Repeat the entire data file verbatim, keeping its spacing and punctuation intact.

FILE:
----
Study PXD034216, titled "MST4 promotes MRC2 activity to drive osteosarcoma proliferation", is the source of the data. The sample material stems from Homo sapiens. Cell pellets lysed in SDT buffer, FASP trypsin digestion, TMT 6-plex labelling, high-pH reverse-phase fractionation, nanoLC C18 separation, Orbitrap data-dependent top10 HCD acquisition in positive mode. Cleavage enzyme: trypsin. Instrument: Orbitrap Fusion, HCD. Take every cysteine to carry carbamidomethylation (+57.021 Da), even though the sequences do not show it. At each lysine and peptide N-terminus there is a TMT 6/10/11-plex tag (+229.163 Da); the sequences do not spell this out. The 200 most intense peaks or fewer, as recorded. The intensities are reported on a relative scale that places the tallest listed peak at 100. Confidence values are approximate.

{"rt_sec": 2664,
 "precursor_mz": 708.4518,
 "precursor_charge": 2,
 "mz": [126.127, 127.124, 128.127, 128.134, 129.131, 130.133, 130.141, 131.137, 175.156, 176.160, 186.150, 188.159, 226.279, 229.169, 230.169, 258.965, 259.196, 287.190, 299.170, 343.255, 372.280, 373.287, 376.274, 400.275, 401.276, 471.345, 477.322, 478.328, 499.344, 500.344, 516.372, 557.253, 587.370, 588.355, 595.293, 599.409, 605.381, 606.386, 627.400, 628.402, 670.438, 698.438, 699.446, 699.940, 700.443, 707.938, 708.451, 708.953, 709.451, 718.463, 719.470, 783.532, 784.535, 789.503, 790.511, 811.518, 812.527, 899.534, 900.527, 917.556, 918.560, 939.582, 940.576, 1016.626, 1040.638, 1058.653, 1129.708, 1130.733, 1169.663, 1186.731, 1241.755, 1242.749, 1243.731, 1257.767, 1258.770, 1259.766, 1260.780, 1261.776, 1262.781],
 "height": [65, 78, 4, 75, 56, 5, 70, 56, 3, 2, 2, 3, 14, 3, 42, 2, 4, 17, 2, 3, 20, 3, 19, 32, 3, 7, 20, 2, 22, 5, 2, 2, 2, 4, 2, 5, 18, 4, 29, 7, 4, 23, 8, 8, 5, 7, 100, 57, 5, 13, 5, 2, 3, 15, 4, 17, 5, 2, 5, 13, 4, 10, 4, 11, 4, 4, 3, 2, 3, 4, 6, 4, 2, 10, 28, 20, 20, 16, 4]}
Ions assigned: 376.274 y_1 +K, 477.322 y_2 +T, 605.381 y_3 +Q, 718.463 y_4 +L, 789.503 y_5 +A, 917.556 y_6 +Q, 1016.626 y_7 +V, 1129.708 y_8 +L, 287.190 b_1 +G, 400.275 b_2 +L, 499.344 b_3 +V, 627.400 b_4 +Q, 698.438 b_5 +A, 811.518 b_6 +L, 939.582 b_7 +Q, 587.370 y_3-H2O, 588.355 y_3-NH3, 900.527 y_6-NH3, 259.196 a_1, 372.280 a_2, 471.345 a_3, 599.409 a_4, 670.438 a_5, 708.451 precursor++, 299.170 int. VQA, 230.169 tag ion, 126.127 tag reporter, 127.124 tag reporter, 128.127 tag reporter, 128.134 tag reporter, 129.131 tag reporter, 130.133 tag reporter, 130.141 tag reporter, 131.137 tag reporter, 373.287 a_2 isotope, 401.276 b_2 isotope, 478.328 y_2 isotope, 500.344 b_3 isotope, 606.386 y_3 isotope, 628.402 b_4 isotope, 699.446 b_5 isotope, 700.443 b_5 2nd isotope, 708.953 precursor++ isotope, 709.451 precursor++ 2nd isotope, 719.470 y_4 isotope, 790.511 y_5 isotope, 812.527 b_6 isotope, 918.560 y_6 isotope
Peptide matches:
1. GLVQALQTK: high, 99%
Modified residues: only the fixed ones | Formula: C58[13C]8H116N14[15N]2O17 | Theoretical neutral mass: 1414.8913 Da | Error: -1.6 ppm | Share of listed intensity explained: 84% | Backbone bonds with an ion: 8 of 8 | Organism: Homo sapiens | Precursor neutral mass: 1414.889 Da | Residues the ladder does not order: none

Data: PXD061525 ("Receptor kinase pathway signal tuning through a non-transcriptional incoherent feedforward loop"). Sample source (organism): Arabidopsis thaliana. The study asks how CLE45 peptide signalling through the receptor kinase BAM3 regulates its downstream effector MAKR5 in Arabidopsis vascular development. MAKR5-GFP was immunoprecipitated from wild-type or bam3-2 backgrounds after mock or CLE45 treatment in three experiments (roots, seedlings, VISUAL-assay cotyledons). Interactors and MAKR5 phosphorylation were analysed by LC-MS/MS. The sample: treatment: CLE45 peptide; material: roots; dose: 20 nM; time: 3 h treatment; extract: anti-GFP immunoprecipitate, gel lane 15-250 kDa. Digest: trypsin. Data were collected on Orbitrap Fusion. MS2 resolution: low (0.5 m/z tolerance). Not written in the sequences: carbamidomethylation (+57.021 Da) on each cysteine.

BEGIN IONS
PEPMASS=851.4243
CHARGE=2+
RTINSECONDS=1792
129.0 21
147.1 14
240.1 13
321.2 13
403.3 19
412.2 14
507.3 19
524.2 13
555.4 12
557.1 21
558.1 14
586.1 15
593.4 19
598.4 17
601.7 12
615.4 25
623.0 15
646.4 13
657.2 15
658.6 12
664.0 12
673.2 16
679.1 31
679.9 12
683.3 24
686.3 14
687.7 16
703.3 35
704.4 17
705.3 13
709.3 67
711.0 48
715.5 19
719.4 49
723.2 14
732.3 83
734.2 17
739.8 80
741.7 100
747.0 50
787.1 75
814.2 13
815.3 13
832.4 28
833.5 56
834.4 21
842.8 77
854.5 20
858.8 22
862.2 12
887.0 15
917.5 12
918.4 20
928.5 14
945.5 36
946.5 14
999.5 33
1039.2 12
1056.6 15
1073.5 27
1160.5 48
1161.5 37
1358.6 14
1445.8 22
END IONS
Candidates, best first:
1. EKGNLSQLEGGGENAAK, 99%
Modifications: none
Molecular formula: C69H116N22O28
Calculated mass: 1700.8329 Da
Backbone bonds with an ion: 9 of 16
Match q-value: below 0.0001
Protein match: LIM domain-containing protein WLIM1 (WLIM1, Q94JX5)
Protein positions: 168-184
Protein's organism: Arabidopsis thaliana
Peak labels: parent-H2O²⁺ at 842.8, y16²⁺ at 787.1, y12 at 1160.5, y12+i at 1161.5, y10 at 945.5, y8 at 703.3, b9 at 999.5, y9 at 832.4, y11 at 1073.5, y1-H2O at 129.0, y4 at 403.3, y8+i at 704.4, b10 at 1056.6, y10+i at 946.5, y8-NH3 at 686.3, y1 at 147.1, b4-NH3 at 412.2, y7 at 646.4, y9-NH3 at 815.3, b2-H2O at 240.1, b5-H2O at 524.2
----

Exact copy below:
Study PXD034216, titled "MST4 promotes MRC2 activity to drive osteosarcoma proliferation", is the source of the data. The sample material stems from Homo sapiens. Cell pellets lysed in SDT buffer, FASP trypsin digestion, TMT 6-plex labelling, high-pH reverse-phase fractionation, nanoLC C18 separation, Orbitrap data-dependent top10 HCD acquisition in positive mode. Cleavage enzyme: trypsin. Instrument: Orbitrap Fusion, HCD. Take every cysteine to carry carbamidomethylation (+57.021 Da), even though the sequences do not show it. At each lysine and peptide N-terminus there is a TMT 6/10/11-plex tag (+229.163 Da); the sequences do not spell this out. The 200 most intense peaks or fewer, as recorded. The intensities are reported on a relative scale that places the tallest listed peak at 100. Confidence values are approximate.

{"rt_sec": 2664,
 "precursor_mz": 708.4518,
 "precursor_charge": 2,
 "mz": [126.127, 127.124, 128.127, 128.134, 129.131, 130.133, 130.141, 131.137, 175.156, 176.160, 186.150, 188.159, 226.279, 229.169, 230.169, 258.965, 259.196, 287.190, 299.170, 343.255, 372.280, 373.287, 376.274, 400.275, 401.276, 471.345, 477.322, 478.328, 499.344, 500.344, 516.372, 557.253, 587.370, 588.355, 595.293, 599.409, 605.381, 606.386, 627.400, 628.402, 670.438, 698.438, 699.446, 699.940, 700.443, 707.938, 708.451, 708.953, 709.451, 718.463, 719.470, 783.532, 784.535, 789.503, 790.511, 811.518, 812.527, 899.534, 900.527, 917.556, 918.560, 939.582, 940.576, 1016.626, 1040.638, 1058.653, 1129.708, 1130.733, 1169.663, 1186.731, 1241.755, 1242.749, 1243.731, 1257.767, 1258.770, 1259.766, 1260.780, 1261.776, 1262.781],
 "height": [65, 78, 4, 75, 56, 5, 70, 56, 3, 2, 2, 3, 14, 3, 42, 2, 4, 17, 2, 3, 20, 3, 19, 32, 3, 7, 20, 2, 22, 5, 2, 2, 2, 4, 2, 5, 18, 4, 29, 7, 4, 23, 8, 8, 5, 7, 100, 57, 5, 13, 5, 2, 3, 15, 4, 17, 5, 2, 5, 13, 4, 10, 4, 11, 4, 4, 3, 2, 3, 4, 6, 4, 2, 10, 28, 20, 20, 16, 4]}
Ions assigned: 376.274 y_1 +K, 477.322 y_2 +T, 605.381 y_3 +Q, 718.463 y_4 +L, 789.503 y_5 +A, 917.556 y_6 +Q, 1016.626 y_7 +V, 1129.708 y_8 +L, 287.190 b_1 +G, 400.275 b_2 +L, 499.344 b_3 +V, 627.400 b_4 +Q, 698.438 b_5 +A, 811.518 b_6 +L, 939.582 b_7 +Q, 587.370 y_3-H2O, 588.355 y_3-NH3, 900.527 y_6-NH3, 259.196 a_1, 372.280 a_2, 471.345 a_3, 599.409 a_4, 670.438 a_5, 708.451 precursor++, 299.170 int. VQA, 230.169 tag ion, 126.127 tag reporter, 127.124 tag reporter, 128.127 tag reporter, 128.134 tag reporter, 129.131 tag reporter, 130.133 tag reporter, 130.141 tag reporter, 131.137 tag reporter, 373.287 a_2 isotope, 401.276 b_2 isotope, 478.328 y_2 isotope, 500.344 b_3 isotope, 606.386 y_3 isotope, 628.402 b_4 isotope, 699.446 b_5 isotope, 700.443 b_5 2nd isotope, 708.953 precursor++ isotope, 709.451 precursor++ 2nd isotope, 719.470 y_4 isotope, 790.511 y_5 isotope, 812.527 b_6 isotope, 918.560 y_6 isotope
Peptide matches:
1. GLVQALQTK: high, 99%
Modified residues: only the fixed ones | Formula: C58[13C]8H116N14[15N]2O17 | Theoretical neutral mass: 1414.8913 Da | Error: -1.6 ppm | Share of listed intensity explained: 84% | Backbone bonds with an ion: 8 of 8 | Organism: Homo sapiens | Precursor neutral mass: 1414.889 Da | Residues the ladder does not order: none

Data: PXD061525 ("Receptor kinase pathway signal tuning through a non-transcriptional incoherent feedforward loop"). Sample source (organism): Arabidopsis thaliana. The study asks how CLE45 peptide signalling through the receptor kinase BAM3 regulates its downstream effector MAKR5 in Arabidopsis vascular development. MAKR5-GFP was immunoprecipitated from wild-type or bam3-2 backgrounds after mock or CLE45 treatment in three experiments (roots, seedlings, VISUAL-assay cotyledons). Interactors and MAKR5 phosphorylation were analysed by LC-MS/MS. The sample: treatment: CLE45 peptide; material: roots; dose: 20 nM; time: 3 h treatment; extract: anti-GFP immunoprecipitate, gel lane 15-250 kDa. Digest: trypsin. Data were collected on Orbitrap Fusion. MS2 resolution: low (0.5 m/z tolerance). Not written in the sequences: carbamidomethylation (+57.021 Da) on each cysteine.

BEGIN IONS
PEPMASS=851.4243
CHARGE=2+
RTINSECONDS=1792
129.0 21
147.1 14
240.1 13
321.2 13
403.3 19
412.2 14
507.3 19
524.2 13
555.4 12
557.1 21
558.1 14
586.1 15
593.4 19
598.4 17
601.7 12
615.4 25
623.0 15
646.4 13
657.2 15
658.6 12
664.0 12
673.2 16
679.1 31
679.9 12
683.3 24
686.3 14
687.7 16
703.3 35
704.4 17
705.3 13
709.3 67
711.0 48
715.5 19
719.4 49
723.2 14
732.3 83
734.2 17
739.8 80
741.7 100
747.0 50
787.1 75
814.2 13
815.3 13
832.4 28
833.5 56
834.4 21
842.8 77
854.5 20
858.8 22
862.2 12
887.0 15
917.5 12
918.4 20
928.5 14
945.5 36
946.5 14
999.5 33
1039.2 12
1056.6 15
1073.5 27
1160.5 48
1161.5 37
1358.6 14
1445.8 22
END IONS
Candidates, best first:
1. EKGNLSQLEGGGENAAK, 99%
Modifications: none
Molecular formula: C69H116N22O28
Calculated mass: 1700.8329 Da
Backbone bonds with an ion: 9 of 16
Match q-value: below 0.0001
Protein match: LIM domain-containing protein WLIM1 (WLIM1, Q94JX5)
Protein positions: 168-184
Protein's organism: Arabidopsis thaliana
Peak labels: parent-H2O²⁺ at 842.8, y16²⁺ at 787.1, y12 at 1160.5, y12+i at 1161.5, y10 at 945.5, y8 at 703.3, b9 at 999.5, y9 at 832.4, y11 at 1073.5, y1-H2O at 129.0, y4 at 403.3, y8+i at 704.4, b10 at 1056.6, y10+i at 946.5, y8-NH3 at 686.3, y1 at 147.1, b4-NH3 at 412.2, y7 at 646.4, y9-NH3 at 815.3, b2-H2O at 240.1, b5-H2O at 524.2